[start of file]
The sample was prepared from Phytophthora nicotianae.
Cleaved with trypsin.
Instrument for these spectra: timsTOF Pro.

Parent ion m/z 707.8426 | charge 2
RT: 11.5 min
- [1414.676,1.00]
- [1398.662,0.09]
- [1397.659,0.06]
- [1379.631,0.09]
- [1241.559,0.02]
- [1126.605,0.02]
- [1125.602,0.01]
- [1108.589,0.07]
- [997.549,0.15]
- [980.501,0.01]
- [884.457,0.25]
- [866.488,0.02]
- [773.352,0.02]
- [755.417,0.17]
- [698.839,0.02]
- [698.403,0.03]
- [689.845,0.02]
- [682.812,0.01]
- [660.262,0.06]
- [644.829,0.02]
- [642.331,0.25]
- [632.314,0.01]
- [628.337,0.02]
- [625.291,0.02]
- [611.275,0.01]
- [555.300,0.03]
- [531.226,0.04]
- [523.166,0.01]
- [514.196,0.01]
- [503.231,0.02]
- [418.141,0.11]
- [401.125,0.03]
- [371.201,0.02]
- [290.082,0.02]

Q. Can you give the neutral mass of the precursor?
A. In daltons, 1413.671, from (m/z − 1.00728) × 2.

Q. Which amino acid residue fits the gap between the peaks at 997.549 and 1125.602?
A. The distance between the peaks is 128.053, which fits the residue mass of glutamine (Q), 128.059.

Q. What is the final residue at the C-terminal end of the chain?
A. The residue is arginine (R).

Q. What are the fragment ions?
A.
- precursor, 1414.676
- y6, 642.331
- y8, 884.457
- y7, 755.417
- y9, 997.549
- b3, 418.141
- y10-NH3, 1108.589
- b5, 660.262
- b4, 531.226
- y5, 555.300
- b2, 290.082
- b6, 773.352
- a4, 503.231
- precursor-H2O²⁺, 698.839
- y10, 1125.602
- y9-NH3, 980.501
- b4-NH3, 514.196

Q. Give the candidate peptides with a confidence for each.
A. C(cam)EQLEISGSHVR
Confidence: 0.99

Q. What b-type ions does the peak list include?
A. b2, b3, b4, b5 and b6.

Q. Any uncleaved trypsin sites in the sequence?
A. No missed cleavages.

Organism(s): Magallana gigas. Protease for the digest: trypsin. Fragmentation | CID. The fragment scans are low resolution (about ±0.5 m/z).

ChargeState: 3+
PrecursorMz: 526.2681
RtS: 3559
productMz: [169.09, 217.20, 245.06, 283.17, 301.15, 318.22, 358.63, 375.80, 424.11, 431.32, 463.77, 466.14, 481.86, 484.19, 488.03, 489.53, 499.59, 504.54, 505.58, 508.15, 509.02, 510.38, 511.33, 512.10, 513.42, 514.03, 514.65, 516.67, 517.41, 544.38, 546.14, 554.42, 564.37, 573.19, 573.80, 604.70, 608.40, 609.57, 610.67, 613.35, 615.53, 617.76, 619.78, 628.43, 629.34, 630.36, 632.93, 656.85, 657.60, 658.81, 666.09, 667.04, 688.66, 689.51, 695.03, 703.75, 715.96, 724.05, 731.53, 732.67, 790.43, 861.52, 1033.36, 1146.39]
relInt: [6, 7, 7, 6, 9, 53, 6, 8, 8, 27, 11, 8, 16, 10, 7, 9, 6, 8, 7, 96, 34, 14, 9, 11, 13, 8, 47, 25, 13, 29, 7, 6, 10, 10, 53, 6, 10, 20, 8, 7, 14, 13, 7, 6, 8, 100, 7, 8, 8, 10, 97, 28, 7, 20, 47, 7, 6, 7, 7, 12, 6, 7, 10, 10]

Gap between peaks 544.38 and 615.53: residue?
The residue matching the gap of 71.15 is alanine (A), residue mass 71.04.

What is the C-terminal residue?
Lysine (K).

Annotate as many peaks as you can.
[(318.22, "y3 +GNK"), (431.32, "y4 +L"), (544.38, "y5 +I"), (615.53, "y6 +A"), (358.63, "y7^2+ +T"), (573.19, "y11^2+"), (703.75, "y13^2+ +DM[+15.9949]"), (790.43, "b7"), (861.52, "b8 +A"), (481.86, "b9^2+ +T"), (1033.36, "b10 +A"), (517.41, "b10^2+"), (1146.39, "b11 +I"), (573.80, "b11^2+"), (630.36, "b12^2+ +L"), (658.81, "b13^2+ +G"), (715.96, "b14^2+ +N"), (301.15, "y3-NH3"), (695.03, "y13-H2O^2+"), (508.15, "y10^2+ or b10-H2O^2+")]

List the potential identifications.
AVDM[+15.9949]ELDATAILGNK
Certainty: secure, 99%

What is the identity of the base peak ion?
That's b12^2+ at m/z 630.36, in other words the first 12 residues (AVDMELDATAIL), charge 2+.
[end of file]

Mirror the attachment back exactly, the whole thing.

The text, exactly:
The sample was prepared from Phytophthora nicotianae.
Cleaved with trypsin.
Instrument for these spectra: timsTOF Pro.

Parent ion m/z 707.8426 | charge 2
RT: 11.5 min
- [1414.676,1.00]
- [1398.662,0.09]
- [1397.659,0.06]
- [1379.631,0.09]
- [1241.559,0.02]
- [1126.605,0.02]
- [1125.602,0.01]
- [1108.589,0.07]
- [997.549,0.15]
- [980.501,0.01]
- [884.457,0.25]
- [866.488,0.02]
- [773.352,0.02]
- [755.417,0.17]
- [698.839,0.02]
- [698.403,0.03]
- [689.845,0.02]
- [682.812,0.01]
- [660.262,0.06]
- [644.829,0.02]
- [642.331,0.25]
- [632.314,0.01]
- [628.337,0.02]
- [625.291,0.02]
- [611.275,0.01]
- [555.300,0.03]
- [531.226,0.04]
- [523.166,0.01]
- [514.196,0.01]
- [503.231,0.02]
- [418.141,0.11]
- [401.125,0.03]
- [371.201,0.02]
- [290.082,0.02]

Q. Can you give the neutral mass of the precursor?
A. In daltons, 1413.671, from (m/z − 1.00728) × 2.

Q. Which amino acid residue fits the gap between the peaks at 997.549 and 1125.602?
A. The distance between the peaks is 128.053, which fits the residue mass of glutamine (Q), 128.059.

Q. What is the final residue at the C-terminal end of the chain?
A. The residue is arginine (R).

Q. What are the fragment ions?
A.
- precursor, 1414.676
- y6, 642.331
- y8, 884.457
- y7, 755.417
- y9, 997.549
- b3, 418.141
- y10-NH3, 1108.589
- b5, 660.262
- b4, 531.226
- y5, 555.300
- b2, 290.082
- b6, 773.352
- a4, 503.231
- precursor-H2O²⁺, 698.839
- y10, 1125.602
- y9-NH3, 980.501
- b4-NH3, 514.196

Q. Give the candidate peptides with a confidence for each.
A. C(cam)EQLEISGSHVR
Confidence: 0.99

Q. What b-type ions does the peak list include?
A. b2, b3, b4, b5 and b6.

Q. Any uncleaved trypsin sites in the sequence?
A. No missed cleavages.

Organism(s): Magallana gigas. Protease for the digest: trypsin. Fragmentation | CID. The fragment scans are low resolution (about ±0.5 m/z).

ChargeState: 3+
PrecursorMz: 526.2681
RtS: 3559
productMz: [169.09, 217.20, 245.06, 283.17, 301.15, 318.22, 358.63, 375.80, 424.11, 431.32, 463.77, 466.14, 481.86, 484.19, 488.03, 489.53, 499.59, 504.54, 505.58, 508.15, 509.02, 510.38, 511.33, 512.10, 513.42, 514.03, 514.65, 516.67, 517.41, 544.38, 546.14, 554.42, 564.37, 573.19, 573.80, 604.70, 608.40, 609.57, 610.67, 613.35, 615.53, 617.76, 619.78, 628.43, 629.34, 630.36, 632.93, 656.85, 657.60, 658.81, 666.09, 667.04, 688.66, 689.51, 695.03, 703.75, 715.96, 724.05, 731.53, 732.67, 790.43, 861.52, 1033.36, 1146.39]
relInt: [6, 7, 7, 6, 9, 53, 6, 8, 8, 27, 11, 8, 16, 10, 7, 9, 6, 8, 7, 96, 34, 14, 9, 11, 13, 8, 47, 25, 13, 29, 7, 6, 10, 10, 53, 6, 10, 20, 8, 7, 14, 13, 7, 6, 8, 100, 7, 8, 8, 10, 97, 28, 7, 20, 47, 7, 6, 7, 7, 12, 6, 7, 10, 10]

Gap between peaks 544.38 and 615.53: residue?
The residue matching the gap of 71.15 is alanine (A), residue mass 71.04.

What is the C-terminal residue?
Lysine (K).

Annotate as many peaks as you can.
[(318.22, "y3 +GNK"), (431.32, "y4 +L"), (544.38, "y5 +I"), (615.53, "y6 +A"), (358.63, "y7^2+ +T"), (573.19, "y11^2+"), (703.75, "y13^2+ +DM[+15.9949]"), (790.43, "b7"), (861.52, "b8 +A"), (481.86, "b9^2+ +T"), (1033.36, "b10 +A"), (517.41, "b10^2+"), (1146.39, "b11 +I"), (573.80, "b11^2+"), (630.36, "b12^2+ +L"), (658.81, "b13^2+ +G"), (715.96, "b14^2+ +N"), (301.15, "y3-NH3"), (695.03, "y13-H2O^2+"), (508.15, "y10^2+ or b10-H2O^2+")]

List the potential identifications.
AVDM[+15.9949]ELDATAILGNK
Certainty: secure, 99%

What is the identity of the base peak ion?
That's b12^2+ at m/z 630.36, in other words the first 12 residues (AVDMELDATAIL), charge 2+.